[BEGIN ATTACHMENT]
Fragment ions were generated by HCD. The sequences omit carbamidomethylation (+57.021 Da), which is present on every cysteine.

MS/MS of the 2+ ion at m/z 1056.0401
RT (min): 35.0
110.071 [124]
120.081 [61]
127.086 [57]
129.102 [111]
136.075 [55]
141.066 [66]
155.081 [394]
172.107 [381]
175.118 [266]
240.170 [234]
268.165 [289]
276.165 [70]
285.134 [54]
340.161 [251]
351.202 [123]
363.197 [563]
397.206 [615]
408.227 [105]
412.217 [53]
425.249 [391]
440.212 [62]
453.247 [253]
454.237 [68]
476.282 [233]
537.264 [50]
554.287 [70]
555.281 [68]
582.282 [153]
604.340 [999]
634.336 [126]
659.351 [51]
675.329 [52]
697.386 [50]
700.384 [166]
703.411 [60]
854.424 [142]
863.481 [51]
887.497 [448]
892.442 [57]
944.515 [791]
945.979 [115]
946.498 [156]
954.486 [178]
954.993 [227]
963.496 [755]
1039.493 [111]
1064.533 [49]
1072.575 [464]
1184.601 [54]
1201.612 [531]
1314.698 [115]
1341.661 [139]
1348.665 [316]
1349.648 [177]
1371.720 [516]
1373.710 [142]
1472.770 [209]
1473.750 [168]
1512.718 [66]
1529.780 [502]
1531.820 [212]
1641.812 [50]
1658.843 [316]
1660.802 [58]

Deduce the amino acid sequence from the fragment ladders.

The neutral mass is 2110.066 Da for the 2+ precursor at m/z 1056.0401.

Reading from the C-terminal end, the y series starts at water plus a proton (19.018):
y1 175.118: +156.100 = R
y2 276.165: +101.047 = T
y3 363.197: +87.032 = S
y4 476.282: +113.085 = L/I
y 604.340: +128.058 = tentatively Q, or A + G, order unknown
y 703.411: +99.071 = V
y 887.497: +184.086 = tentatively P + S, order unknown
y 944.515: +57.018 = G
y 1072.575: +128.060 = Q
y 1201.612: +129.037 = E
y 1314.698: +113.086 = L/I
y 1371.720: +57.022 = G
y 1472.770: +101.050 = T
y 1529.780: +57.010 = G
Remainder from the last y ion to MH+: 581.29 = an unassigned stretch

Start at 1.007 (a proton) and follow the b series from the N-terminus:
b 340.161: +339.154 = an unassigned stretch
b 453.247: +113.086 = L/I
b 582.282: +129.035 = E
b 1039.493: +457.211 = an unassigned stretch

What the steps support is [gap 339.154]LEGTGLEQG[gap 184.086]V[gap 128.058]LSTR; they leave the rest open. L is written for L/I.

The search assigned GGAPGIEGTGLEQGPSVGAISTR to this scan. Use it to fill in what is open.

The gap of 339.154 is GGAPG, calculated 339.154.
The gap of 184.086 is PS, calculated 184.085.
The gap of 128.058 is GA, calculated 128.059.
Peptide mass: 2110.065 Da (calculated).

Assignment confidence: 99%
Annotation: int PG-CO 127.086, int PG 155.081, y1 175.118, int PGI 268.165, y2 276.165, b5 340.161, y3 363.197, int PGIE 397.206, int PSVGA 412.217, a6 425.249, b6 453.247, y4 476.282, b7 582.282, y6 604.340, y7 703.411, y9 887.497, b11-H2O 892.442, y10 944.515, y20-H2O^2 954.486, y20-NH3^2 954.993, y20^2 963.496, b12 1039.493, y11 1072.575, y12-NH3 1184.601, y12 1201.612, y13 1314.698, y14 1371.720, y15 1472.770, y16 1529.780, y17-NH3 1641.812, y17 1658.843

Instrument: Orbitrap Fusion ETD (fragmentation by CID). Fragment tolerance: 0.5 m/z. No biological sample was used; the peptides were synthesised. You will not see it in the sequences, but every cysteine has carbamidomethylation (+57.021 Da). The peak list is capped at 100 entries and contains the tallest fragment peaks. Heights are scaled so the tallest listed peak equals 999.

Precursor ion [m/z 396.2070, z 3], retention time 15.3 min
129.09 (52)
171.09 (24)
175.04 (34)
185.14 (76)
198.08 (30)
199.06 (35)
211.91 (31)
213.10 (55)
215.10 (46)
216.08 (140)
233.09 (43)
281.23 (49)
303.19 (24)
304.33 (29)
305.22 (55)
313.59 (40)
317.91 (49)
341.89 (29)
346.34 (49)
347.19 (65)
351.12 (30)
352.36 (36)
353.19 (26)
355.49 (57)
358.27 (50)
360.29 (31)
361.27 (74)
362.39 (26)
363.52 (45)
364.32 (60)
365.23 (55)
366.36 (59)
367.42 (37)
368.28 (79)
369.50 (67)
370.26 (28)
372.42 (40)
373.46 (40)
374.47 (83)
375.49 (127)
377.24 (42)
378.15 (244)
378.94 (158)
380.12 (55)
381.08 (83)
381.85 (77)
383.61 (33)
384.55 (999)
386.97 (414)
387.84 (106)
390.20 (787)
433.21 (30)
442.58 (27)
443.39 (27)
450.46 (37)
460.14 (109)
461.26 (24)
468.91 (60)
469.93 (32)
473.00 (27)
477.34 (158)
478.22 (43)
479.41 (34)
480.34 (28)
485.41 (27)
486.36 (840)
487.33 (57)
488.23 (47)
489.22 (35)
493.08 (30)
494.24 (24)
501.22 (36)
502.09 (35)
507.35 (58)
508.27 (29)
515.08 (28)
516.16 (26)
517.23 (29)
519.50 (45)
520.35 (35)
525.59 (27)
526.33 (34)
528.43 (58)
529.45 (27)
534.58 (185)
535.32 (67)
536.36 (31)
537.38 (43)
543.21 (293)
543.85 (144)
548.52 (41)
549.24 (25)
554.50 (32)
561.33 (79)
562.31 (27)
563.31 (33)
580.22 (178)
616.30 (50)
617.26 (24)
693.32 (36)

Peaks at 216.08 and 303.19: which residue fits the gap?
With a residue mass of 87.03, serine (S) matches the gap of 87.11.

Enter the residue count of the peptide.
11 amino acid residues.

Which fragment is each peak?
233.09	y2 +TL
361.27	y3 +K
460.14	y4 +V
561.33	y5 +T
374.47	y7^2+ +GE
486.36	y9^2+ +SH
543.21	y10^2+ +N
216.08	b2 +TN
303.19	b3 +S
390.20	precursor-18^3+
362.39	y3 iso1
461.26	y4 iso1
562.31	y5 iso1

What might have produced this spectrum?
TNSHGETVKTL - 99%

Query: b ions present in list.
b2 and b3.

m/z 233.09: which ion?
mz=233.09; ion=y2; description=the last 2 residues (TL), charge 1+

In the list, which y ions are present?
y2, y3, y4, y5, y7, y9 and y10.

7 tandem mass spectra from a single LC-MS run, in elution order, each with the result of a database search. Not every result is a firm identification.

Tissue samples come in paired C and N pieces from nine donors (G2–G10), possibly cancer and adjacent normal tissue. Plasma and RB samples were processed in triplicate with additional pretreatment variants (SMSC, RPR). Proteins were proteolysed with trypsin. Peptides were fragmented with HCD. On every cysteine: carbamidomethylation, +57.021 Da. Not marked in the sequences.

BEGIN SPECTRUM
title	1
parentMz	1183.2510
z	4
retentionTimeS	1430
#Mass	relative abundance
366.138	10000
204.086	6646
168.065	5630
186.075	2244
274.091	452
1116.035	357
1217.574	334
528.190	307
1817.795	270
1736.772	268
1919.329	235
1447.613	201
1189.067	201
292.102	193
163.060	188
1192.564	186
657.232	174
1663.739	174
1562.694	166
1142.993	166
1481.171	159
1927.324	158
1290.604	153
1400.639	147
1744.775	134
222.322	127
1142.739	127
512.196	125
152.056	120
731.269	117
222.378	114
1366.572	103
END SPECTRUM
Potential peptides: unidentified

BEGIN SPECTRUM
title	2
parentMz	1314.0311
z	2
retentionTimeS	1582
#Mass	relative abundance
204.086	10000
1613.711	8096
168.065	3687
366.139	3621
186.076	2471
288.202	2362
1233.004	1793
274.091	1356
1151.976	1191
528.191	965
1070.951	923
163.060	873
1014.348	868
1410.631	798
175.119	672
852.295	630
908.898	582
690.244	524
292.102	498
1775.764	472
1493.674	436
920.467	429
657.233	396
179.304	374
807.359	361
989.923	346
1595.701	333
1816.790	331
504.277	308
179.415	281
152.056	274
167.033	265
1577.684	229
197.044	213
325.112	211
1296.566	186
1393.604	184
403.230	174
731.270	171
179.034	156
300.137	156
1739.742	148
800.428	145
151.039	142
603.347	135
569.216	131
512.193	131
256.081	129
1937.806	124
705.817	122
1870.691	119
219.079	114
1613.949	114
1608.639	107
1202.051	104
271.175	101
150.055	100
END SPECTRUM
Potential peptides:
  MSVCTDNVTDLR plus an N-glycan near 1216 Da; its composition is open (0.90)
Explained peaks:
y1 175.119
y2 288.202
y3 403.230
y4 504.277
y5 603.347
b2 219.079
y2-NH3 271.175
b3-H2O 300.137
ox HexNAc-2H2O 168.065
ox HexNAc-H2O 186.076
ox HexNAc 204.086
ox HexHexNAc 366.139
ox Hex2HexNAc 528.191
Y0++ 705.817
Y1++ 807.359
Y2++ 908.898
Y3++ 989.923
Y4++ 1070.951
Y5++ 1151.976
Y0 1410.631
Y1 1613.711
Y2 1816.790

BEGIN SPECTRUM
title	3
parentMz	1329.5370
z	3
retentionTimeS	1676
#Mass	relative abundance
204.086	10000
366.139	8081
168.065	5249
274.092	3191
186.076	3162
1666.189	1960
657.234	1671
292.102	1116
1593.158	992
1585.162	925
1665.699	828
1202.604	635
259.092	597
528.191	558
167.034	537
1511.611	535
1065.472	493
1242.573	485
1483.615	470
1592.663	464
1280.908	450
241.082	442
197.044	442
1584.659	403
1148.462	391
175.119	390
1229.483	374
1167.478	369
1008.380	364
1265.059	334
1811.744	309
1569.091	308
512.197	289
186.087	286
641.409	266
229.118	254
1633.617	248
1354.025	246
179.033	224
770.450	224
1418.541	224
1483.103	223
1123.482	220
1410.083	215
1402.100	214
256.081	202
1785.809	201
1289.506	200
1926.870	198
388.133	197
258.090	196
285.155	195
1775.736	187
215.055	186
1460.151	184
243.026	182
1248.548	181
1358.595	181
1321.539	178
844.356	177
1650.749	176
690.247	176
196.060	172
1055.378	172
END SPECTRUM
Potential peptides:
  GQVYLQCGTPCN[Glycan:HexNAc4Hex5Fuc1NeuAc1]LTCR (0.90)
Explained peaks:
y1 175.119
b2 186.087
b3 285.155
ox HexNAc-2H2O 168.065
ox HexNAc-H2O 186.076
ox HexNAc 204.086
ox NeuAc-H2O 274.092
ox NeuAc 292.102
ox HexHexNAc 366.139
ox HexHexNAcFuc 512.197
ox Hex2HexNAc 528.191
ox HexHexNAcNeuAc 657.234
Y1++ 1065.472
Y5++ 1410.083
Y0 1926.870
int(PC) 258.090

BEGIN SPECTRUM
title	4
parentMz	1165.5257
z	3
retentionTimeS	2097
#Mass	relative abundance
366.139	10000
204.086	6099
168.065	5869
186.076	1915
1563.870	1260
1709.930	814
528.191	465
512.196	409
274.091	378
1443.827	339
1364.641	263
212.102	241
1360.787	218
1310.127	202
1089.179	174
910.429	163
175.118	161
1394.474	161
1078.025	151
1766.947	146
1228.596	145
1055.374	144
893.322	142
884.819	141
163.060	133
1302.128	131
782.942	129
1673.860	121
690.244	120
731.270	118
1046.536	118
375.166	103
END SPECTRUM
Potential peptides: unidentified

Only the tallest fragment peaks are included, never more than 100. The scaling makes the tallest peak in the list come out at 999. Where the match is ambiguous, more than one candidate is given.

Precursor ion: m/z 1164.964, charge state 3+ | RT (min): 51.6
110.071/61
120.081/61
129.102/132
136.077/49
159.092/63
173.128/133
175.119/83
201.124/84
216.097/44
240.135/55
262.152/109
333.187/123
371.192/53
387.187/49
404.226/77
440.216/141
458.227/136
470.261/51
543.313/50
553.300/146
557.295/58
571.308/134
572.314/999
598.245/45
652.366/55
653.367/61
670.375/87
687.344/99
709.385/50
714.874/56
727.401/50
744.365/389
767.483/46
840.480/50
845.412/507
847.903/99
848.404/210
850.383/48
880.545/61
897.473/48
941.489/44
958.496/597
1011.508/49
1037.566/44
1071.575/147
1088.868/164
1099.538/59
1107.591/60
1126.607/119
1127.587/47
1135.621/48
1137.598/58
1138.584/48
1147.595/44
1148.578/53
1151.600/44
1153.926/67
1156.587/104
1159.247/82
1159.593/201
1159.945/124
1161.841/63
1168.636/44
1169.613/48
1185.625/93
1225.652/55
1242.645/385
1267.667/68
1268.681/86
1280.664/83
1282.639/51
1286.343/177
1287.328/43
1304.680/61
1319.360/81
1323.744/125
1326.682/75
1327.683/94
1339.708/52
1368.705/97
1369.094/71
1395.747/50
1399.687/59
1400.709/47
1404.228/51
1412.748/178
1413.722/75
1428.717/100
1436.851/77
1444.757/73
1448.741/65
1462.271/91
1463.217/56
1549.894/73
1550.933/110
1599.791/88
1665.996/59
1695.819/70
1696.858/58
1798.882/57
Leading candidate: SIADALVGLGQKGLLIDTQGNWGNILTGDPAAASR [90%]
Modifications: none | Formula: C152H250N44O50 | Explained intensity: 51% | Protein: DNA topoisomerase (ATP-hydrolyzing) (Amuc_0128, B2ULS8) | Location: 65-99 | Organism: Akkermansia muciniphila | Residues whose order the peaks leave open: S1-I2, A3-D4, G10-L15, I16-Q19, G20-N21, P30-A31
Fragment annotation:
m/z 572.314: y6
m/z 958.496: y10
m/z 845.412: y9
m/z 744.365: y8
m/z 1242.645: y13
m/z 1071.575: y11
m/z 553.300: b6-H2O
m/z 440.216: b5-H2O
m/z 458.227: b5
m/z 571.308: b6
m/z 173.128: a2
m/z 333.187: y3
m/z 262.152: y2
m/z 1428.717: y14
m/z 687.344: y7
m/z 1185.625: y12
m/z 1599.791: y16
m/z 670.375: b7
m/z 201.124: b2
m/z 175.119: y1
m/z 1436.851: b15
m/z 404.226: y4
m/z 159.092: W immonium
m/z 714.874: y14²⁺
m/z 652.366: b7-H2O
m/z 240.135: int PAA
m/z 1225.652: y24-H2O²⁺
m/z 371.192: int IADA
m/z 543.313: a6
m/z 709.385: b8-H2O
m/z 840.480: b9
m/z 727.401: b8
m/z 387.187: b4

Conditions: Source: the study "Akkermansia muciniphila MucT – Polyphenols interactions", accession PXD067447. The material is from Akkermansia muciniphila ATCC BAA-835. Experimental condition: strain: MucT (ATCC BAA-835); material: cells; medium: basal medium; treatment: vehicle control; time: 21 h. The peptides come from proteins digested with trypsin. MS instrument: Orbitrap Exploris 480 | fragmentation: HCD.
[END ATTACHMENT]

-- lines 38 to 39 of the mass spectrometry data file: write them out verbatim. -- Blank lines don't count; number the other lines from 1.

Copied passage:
703.411 [60]
854.424 [142]